A packet is not the same as a datagram and can be either an IP datagram or a fragment of an IP datagram. Note: The terminology “packet” refers to the Ethernet payload, which consists of the IP header and the user data. The terminology frame refers to the data link headers and the payload.
As these packets travel through the Internet from their source ( your personal computer ) to their destination ( Amazon website ), certain decisions are made by each device the packet traverses. These are known as routing decisions and determine if the packet should go this way or that way.
The devices making these decisions are called routers. Different routers act at different network points, such as over the WAN with SD-WAN routers: SD WAN tutorial.
IP Packet versus IP Datagram
The diagram shows the different definitions of an IP Packet compared to an IP Datagram. It shows how an IP datagram is fragmented into two IP packets. So, the second IP packet is the second part of the first IP packet.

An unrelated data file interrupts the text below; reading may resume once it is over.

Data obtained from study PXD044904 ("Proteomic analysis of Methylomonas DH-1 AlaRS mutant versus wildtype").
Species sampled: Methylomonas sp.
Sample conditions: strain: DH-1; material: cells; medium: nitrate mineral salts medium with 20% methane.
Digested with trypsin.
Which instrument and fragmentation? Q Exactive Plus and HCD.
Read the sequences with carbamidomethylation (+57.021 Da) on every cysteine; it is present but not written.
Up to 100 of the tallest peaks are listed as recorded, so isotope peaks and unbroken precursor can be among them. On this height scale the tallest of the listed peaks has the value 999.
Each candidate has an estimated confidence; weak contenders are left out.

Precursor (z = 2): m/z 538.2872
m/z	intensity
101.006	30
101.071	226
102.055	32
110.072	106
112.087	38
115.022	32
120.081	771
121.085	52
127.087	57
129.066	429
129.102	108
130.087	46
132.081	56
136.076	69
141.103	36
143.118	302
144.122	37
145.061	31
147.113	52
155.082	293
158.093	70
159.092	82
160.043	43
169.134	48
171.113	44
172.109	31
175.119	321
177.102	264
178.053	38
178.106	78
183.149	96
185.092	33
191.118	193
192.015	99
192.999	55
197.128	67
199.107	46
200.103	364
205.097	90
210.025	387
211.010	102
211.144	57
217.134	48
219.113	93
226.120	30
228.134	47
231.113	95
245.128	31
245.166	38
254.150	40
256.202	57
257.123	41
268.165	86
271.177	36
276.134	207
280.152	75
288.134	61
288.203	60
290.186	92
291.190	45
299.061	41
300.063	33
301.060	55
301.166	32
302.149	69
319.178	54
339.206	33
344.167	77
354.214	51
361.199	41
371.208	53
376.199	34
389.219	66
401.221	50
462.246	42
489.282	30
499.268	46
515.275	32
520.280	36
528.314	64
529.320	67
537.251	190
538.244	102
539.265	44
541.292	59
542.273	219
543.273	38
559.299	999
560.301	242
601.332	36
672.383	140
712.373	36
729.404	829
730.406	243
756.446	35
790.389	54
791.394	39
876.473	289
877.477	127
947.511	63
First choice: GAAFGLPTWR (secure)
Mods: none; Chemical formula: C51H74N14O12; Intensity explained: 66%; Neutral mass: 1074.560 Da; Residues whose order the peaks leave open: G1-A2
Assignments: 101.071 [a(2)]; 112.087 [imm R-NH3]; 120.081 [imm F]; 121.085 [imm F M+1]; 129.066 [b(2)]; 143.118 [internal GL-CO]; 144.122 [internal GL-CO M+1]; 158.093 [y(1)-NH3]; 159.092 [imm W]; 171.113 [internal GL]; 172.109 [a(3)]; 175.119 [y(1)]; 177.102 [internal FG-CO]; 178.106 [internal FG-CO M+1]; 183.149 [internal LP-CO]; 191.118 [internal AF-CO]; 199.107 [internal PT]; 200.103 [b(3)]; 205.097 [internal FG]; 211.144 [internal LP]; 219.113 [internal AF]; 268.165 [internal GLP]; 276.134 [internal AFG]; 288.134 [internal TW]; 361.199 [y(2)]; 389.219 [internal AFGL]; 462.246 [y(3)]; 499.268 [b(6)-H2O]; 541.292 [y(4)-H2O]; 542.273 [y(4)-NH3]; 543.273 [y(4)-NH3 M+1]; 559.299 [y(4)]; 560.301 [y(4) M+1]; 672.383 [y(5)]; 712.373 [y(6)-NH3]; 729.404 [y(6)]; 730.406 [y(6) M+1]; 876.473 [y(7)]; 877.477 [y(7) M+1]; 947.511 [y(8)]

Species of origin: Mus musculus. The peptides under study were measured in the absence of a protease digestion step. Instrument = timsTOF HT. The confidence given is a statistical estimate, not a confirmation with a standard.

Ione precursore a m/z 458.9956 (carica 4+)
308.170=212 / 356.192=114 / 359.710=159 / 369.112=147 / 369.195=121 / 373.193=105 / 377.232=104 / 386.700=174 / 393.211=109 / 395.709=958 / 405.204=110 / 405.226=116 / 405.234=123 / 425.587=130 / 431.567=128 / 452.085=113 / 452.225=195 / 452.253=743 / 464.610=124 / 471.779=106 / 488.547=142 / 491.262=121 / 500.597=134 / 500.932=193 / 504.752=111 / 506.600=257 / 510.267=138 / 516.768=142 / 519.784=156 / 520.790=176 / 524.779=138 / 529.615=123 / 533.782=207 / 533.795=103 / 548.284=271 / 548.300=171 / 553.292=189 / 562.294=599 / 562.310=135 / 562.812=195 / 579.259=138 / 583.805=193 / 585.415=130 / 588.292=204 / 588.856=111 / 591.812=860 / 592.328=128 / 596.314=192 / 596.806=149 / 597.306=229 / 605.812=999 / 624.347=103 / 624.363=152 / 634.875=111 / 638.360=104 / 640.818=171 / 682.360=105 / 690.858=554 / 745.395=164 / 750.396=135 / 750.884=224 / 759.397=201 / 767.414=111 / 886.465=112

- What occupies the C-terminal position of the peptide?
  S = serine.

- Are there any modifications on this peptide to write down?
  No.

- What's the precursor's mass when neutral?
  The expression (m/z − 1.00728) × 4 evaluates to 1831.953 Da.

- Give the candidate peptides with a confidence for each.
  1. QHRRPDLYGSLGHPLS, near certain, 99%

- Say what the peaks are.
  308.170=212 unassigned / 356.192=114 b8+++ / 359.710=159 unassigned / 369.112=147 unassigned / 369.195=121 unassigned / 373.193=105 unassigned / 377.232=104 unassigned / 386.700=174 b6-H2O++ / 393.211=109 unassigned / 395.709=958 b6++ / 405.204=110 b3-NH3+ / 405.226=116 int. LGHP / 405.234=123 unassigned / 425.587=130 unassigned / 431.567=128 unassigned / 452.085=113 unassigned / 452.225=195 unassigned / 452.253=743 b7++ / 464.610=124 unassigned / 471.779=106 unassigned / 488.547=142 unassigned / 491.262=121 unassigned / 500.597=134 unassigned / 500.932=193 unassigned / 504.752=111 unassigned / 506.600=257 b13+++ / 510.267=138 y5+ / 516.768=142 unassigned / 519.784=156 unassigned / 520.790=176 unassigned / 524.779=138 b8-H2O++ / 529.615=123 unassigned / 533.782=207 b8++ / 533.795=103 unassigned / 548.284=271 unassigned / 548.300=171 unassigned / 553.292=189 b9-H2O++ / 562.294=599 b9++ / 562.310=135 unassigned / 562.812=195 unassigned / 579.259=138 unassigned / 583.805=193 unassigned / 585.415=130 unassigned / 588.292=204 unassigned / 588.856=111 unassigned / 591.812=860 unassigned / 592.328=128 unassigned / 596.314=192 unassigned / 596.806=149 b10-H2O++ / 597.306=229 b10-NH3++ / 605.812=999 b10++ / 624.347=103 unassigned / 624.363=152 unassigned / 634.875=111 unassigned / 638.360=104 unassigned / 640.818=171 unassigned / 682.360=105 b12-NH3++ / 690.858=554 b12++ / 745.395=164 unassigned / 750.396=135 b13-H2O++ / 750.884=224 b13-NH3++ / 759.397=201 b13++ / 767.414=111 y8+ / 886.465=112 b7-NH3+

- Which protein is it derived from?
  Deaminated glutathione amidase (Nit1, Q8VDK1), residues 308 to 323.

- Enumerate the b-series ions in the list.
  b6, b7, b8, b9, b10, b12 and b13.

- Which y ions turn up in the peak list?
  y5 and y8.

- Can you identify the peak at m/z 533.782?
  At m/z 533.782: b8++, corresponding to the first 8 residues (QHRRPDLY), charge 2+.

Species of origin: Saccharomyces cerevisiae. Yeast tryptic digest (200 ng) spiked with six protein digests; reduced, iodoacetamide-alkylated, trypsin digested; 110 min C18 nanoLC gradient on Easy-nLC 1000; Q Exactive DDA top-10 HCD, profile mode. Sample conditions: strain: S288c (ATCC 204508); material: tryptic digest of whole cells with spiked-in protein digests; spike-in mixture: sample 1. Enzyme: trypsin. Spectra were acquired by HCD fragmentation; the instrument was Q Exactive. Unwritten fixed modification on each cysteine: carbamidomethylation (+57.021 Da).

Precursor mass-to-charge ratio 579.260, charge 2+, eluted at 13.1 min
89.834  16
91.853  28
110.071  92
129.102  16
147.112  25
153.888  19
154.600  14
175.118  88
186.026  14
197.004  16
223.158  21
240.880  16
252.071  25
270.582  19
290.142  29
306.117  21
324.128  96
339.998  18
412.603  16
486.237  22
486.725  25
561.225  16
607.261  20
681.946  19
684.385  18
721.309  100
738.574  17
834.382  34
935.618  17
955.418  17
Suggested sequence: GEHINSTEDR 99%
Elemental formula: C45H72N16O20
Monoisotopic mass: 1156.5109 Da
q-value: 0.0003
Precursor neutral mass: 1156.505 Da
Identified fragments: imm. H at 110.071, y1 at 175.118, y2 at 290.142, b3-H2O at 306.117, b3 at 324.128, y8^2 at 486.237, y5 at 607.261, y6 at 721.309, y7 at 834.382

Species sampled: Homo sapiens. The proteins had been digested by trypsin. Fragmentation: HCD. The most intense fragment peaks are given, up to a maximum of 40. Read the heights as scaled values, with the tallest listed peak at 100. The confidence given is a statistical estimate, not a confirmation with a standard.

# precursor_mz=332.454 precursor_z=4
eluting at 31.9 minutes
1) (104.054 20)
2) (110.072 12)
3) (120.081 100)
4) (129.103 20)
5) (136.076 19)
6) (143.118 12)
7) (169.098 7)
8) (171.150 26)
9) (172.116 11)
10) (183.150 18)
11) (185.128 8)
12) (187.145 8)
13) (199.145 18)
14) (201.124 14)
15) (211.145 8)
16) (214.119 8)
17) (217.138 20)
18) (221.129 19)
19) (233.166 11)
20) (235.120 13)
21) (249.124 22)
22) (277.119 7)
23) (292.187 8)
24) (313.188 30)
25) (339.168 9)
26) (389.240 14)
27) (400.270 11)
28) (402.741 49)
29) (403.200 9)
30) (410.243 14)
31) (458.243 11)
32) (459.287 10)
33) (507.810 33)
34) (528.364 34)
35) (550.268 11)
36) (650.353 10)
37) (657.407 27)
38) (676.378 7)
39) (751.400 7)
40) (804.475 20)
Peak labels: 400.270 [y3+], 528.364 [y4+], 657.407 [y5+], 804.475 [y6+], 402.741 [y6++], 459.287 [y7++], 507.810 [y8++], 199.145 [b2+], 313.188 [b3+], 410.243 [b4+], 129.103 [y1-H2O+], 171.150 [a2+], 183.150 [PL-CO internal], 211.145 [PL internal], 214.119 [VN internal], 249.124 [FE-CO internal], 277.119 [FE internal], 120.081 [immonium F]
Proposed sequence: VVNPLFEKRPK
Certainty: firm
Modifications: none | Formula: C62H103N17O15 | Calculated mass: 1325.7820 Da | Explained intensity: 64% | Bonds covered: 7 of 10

Routing Tables and Routing Protocols
These devices have a routing table that tells them how and where to forward the packets. The routing table is populated by a dynamic or static process by what is known as a routing protocol. A static routing protocol is specific to that device, manually configured, and is not automatically populated to other routers.
A dynamic process runs distributed algorithms that the routers run among themselves to make the correct routing decision.
An example of a dynamic routing protocol is OSPF, and a static routing protocol would be a static route. A router’s routing protocol may be Distance Vector Algorithms or Link-State Algorithms. Distance Vector Algorithms are more straightforward and usually try to find paths with a simple metric, such as the number of router hops ( devices ) to the destination.
Lab Guide on EIGRP
In the following, we have an EIGRP network that consists of two routers.
Efficient Exchange of Routing Information